Guinasso Keeps Controversial Project At Bay

September 11, 2014
By

There’s no better way to stall a building project than to cut the electricity.

For years, Ward 3 Councillor Arthur Guinasso has been adamantly against the residential complex slated to be built next to the BJ’s Wholesale Club, but with special permit already in hand – there wasn’t much that could be done to stop the project.

Until now…at least for now.

Owners of the project have recently changed hands and are now ready to build. The original iteration of the project was conditional with the BJ’s many years ago. A few years ago, though, the previous owners came back with an amended plan to make fewer multi-bedroom units and fewer total units. It was approved, but for some councillors like Guinasso – and neighbors on Ward Street – it’s still controversial.

Now, the new owners are ready to begin construction and have sought to bring electricity to the site.

But they just can’t get around Guinasso and several other members of the Council.

Last month, Guinasso successfully voted down a request from National Grid to bring electricity to the site.

On Monday, Council President Tony Zambuto brought back the issue for reconsideration, saying that any judge or administrative body at the state level would “laugh” at the effort and award the relief sought for electrical service.

“I don’t need to say what fools we would look like in court if we tell the judge we are trying to hold up a project by keeping the power out,” he said.

Guinasso said he disagreed, and he led a contingent of councillors who voted down the measure once again 7-4.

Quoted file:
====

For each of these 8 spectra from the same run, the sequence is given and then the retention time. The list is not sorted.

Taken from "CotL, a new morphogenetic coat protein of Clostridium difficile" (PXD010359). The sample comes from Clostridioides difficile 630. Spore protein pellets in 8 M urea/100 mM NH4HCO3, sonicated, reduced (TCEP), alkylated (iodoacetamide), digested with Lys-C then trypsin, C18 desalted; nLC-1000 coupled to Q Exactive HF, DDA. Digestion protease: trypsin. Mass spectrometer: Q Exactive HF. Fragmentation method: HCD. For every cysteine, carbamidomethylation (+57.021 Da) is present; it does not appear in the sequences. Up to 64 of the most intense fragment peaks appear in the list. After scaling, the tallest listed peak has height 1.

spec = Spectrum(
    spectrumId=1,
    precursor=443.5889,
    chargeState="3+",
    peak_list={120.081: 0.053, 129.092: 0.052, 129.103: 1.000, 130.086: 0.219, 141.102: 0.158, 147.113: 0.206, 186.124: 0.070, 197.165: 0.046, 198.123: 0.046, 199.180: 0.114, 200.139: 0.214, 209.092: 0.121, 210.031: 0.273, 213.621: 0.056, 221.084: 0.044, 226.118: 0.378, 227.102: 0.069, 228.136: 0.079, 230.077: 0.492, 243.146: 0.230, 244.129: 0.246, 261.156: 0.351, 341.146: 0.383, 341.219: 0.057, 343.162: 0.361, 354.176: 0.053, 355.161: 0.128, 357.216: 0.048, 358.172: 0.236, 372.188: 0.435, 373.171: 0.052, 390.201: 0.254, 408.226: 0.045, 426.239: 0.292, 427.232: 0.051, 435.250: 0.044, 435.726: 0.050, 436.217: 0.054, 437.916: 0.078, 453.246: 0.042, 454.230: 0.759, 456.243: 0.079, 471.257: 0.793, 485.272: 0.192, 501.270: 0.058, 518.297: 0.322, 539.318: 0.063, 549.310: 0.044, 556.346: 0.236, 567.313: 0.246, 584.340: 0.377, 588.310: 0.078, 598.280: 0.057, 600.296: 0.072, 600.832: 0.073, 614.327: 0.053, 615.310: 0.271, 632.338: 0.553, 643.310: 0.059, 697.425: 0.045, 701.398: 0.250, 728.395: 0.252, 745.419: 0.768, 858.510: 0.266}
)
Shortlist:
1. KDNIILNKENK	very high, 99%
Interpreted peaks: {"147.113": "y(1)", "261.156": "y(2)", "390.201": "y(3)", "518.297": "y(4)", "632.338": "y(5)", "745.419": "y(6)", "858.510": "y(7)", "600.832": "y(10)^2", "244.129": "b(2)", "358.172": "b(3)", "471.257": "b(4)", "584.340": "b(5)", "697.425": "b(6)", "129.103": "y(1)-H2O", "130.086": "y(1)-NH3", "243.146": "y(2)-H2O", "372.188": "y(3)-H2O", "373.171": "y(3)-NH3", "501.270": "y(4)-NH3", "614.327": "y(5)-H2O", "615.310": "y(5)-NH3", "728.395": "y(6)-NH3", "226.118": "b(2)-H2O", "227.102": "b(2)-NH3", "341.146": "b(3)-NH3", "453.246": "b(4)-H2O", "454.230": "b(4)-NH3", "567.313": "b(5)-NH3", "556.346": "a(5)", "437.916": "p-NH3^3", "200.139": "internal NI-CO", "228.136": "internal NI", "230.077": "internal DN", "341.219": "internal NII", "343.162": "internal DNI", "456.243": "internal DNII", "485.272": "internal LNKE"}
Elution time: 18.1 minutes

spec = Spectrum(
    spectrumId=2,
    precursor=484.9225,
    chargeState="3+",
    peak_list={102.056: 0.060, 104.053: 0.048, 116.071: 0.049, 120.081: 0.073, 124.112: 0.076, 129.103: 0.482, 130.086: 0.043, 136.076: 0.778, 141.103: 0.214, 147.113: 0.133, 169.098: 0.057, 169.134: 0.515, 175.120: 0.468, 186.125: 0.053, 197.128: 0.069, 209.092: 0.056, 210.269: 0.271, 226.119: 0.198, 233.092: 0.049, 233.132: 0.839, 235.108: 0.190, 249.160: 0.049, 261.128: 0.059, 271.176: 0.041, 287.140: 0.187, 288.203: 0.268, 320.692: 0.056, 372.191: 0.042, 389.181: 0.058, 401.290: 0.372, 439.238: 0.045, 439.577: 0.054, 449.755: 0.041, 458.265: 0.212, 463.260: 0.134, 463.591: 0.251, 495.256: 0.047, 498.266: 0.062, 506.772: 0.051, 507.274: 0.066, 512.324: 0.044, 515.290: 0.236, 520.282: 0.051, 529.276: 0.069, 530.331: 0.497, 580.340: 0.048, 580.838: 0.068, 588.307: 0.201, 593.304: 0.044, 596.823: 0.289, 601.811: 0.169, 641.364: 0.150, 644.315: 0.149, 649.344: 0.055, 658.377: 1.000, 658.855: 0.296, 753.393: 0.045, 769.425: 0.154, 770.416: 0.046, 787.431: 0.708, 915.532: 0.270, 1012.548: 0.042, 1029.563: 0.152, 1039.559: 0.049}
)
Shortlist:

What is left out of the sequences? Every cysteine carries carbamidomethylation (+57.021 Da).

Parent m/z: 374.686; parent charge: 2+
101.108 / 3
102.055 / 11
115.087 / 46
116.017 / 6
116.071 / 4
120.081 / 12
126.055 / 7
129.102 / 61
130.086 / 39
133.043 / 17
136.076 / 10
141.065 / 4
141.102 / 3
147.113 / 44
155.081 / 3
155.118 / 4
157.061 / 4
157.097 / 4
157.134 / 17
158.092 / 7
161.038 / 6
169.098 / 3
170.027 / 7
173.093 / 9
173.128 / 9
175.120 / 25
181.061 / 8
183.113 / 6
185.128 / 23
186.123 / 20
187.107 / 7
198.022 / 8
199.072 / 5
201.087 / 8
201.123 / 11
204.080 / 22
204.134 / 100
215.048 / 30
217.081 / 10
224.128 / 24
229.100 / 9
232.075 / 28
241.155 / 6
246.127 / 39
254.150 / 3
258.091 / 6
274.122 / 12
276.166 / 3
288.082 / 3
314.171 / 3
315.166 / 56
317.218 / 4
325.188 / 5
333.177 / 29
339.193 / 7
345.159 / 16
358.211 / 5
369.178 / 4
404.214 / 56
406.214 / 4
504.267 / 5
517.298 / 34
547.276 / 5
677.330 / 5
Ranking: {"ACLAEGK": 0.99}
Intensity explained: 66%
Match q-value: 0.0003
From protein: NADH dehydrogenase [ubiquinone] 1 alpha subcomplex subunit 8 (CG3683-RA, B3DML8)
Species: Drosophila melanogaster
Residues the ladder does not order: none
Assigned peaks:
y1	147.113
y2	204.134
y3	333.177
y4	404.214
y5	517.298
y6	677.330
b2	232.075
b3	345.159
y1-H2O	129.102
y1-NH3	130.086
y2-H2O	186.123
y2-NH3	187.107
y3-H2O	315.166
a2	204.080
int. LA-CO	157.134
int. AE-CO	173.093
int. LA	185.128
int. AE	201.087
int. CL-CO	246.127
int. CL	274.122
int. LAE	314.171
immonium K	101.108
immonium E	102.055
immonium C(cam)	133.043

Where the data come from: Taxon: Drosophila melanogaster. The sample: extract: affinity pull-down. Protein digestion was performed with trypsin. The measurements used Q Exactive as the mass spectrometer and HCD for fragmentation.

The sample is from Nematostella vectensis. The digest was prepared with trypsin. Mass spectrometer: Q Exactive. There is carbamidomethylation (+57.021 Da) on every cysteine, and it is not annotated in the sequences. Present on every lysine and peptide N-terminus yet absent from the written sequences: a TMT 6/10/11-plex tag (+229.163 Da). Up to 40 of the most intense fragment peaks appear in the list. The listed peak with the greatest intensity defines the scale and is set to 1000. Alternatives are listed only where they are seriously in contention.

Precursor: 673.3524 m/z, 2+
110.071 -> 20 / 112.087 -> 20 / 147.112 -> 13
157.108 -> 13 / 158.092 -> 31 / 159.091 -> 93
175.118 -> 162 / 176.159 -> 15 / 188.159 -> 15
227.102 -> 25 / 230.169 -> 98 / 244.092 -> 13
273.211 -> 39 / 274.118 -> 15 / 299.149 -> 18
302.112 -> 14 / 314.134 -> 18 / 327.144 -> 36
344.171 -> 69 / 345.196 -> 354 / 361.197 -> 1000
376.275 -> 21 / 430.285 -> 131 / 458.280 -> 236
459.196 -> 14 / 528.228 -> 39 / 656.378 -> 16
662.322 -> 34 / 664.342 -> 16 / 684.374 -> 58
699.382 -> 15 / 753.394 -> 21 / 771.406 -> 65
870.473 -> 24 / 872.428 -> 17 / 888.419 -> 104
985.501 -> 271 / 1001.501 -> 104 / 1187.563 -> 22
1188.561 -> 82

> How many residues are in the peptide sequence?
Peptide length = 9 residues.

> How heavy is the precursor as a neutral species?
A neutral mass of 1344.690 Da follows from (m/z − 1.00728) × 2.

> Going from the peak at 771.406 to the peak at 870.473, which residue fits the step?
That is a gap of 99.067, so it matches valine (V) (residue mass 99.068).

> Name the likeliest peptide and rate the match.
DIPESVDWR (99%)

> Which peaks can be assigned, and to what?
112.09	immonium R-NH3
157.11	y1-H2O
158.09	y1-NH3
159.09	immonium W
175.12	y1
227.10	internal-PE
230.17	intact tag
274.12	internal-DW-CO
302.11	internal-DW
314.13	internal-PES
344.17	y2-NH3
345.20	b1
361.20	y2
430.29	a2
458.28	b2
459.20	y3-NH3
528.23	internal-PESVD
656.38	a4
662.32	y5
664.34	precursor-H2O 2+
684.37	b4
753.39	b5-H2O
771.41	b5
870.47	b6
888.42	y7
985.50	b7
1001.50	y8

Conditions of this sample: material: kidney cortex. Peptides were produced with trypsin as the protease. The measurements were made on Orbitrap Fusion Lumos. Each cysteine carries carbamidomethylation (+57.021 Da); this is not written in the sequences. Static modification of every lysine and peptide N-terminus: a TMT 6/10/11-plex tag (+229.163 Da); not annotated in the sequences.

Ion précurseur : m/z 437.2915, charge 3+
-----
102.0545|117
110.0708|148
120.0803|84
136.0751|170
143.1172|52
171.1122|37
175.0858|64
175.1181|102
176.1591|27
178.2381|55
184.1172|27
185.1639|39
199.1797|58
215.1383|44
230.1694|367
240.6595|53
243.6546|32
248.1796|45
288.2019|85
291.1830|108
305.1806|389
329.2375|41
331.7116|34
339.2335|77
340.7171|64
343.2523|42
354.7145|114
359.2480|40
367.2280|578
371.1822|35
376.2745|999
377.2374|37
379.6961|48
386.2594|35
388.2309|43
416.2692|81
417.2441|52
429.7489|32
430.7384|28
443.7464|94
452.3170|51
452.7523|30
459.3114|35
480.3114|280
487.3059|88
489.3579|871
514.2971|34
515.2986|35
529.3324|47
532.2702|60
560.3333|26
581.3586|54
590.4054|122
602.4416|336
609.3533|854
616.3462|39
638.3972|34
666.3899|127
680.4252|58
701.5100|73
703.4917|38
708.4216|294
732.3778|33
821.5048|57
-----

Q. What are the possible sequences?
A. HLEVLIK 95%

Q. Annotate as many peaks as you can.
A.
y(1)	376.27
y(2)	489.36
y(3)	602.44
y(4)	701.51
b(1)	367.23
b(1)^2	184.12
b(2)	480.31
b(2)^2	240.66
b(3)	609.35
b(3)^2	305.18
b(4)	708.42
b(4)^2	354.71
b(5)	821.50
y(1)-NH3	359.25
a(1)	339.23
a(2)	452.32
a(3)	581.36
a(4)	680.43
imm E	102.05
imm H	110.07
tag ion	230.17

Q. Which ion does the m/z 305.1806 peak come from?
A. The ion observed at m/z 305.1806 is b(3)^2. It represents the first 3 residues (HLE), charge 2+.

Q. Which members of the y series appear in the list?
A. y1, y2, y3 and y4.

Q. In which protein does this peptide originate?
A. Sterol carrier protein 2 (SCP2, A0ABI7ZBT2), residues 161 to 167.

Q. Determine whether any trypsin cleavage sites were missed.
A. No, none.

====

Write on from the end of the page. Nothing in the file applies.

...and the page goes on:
“This is going to add insult to injury,” he said. “We should put the neighbors and not the developer who wants to build this on his property and add insult to injury. There are plenty of other things he can do with his property than this. I yield to my conscience and the people and I think a judge would look at this and say ‘Good for you.’”

Councillor Richard Penta disagreed, saying that the previous owner came in with good faith to downsize the project.

“They worked with the City to downsize the property from three-bedrooms to two-bedrooms,” he said. “I commend the developer for coming up here and I did vote to allow him to downsize the units. He’ll go before the state and he’ll get this and hopefully the housing market won’t have changed too much.”

Councillor Stephen Reardon said he has been against the project since he got on the Council and supported Guinasso.

“I don’t know what any judge might say, but I can tell you what the people of Revere will say when they have to toss in another $30 or $40 million for a new school,” he said. “No fool in his right mind would come here for a change like that without an ulterior motive. They couldn’t sell the project the way it was and we caved in as a body. I will do whatever it takes to prevent that.”

Those voting to block the electricity were Brian Arrigo, Jessica Giannino, Guinasso, Bob Haas, Steven Morabito, John Powers and Reardon.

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